Most of the merchandise that moves around the United States travels by truck. According to industry advocacy group American Trucking Associations, trucks transport nearly 10 billion tons of freight each year—about 67 percent of the total freight traffic in the continental United States.
These numbers represent an intricate dance of loads and vehicles—hundreds of thousands of trucks hitting the road every day, each with a schedule that’s been planned down to the hour, if not the minute.
Who manages all that traffic? It used to be the individual carriers. But as the landscape became more complex, they found it made sense to subcontract the organizational work to someone else. And that’s how the logistics industry was born.
One of the fastest-growing success stories of the last seven years is Chicago-based Coyote Logistics. Founded in 2006 by Jeff Silver, a former executive at Chicago freight brokerage company American Backhaulers, Coyote went from startup to the middle market in record time. In 2012, Crain’s estimated the company’s five-year growth rate to be an outlandish 41,438 percent. Coyote currently sits at No. 26 on Forbes’ list of America’s most promising companies, with annual revenue of nearly $800 million.
That kind of growth would be impressive enough if Coyote were functioning in a young industry with few rivals. That it entered an already established market with plenty of mature competitors makes its success extraordinary.
One of the keys to Coyote’s rise has been its success in fighting “deadheads.”
That doesn’t mean the same thing to people in the trucking business as it does to the rest of us. For truckers, deadhead is slang for an empty backhaul: a truck that heads back to its point of departure without carrying a return cargo load. To a shipping company, a deadhead represents all the cost of a normal haul with none of the income.
Eliminating deadheads is one of the major functions of the logistics industry, and it’s at the core Coyote’s business model. Essentially, Coyote is a matchmaker, using its proprietary software to help pair empty trucks with cargo that needs to be moved.
Unlike many brokers that establish regional branch networks, Coyote has centralized nearly all its operations in one location, the company’s headquarters on Chicago’s West Diversey Ave. “This set-up creates massive efficiencies,” says vice president of Marketing and Communications Jodi Navta. With everything on one master network, an agent with a shipment to move can quickly find the nearest empty truck, searching across the live database of all the carriers Coyote works with.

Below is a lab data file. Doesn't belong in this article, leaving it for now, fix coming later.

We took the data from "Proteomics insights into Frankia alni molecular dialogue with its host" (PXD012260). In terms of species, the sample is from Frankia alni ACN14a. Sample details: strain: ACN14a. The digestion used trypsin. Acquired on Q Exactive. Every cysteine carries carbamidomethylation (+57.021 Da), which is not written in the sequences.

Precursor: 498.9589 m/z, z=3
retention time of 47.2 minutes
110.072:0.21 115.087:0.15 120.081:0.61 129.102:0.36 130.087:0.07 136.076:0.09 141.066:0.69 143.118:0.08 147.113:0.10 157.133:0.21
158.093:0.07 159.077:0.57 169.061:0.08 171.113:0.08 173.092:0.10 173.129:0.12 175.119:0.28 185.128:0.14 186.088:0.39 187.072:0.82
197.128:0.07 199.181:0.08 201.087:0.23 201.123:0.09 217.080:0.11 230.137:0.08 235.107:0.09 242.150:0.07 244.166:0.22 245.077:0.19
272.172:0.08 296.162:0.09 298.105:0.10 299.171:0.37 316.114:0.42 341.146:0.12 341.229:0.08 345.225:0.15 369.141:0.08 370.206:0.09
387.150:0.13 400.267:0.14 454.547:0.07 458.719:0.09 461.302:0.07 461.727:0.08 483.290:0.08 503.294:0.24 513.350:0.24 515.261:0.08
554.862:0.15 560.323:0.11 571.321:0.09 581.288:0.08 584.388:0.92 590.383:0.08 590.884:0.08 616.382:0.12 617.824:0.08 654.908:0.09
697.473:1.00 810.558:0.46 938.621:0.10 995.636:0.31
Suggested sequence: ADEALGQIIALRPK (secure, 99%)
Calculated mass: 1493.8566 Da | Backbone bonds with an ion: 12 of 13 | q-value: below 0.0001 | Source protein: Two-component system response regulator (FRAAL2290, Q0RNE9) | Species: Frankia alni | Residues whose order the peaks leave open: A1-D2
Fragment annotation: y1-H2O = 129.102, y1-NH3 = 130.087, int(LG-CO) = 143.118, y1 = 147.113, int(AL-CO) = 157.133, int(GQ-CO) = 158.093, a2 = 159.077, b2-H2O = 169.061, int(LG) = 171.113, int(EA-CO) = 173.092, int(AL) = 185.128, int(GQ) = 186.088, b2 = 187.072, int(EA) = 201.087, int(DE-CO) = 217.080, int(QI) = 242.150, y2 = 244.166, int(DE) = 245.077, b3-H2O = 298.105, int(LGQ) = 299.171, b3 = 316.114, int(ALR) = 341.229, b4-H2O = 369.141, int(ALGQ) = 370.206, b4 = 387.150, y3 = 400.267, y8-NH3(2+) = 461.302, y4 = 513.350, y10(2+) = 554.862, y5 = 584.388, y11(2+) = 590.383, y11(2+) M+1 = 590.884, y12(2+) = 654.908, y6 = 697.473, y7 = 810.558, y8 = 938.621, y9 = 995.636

Speed and reliability are key. As Silver told a Chicago Grid reporter: “There is a super-heavy service component to what we do and we thrive by servicing our customers like nobody else does.”
Silver and his team make a point of embracing the latest Internet-based tools, including social media platforms like Facebook and Twitter, as well as a mobile app—CoyoteGO—that streamlines interactions among drivers, shippers, and the company itself.
The staff includes numerous developers and a host of sales reps, many of whom were recruited directly from college. Coyote prefers to hire young people who are new to the industry, put them through a rigorous training and apprenticeship program, and promote from within. It helps to be located in the region’s major metropolis. “Chicago is an awesome destination for kids out of school—especially in the Midwest,” says Navta. “It allows us to attract top talent.”
If the result is a workplace that looks more like a startup than a middle-market powerhouse, that seems to be fine with Silver. He has an office that he uses for meetings, but he spends most of his time on the sales floor. “The open atmosphere supports our culture,” says Navta. “Everyone is here to help each other, because efficiency is the key.”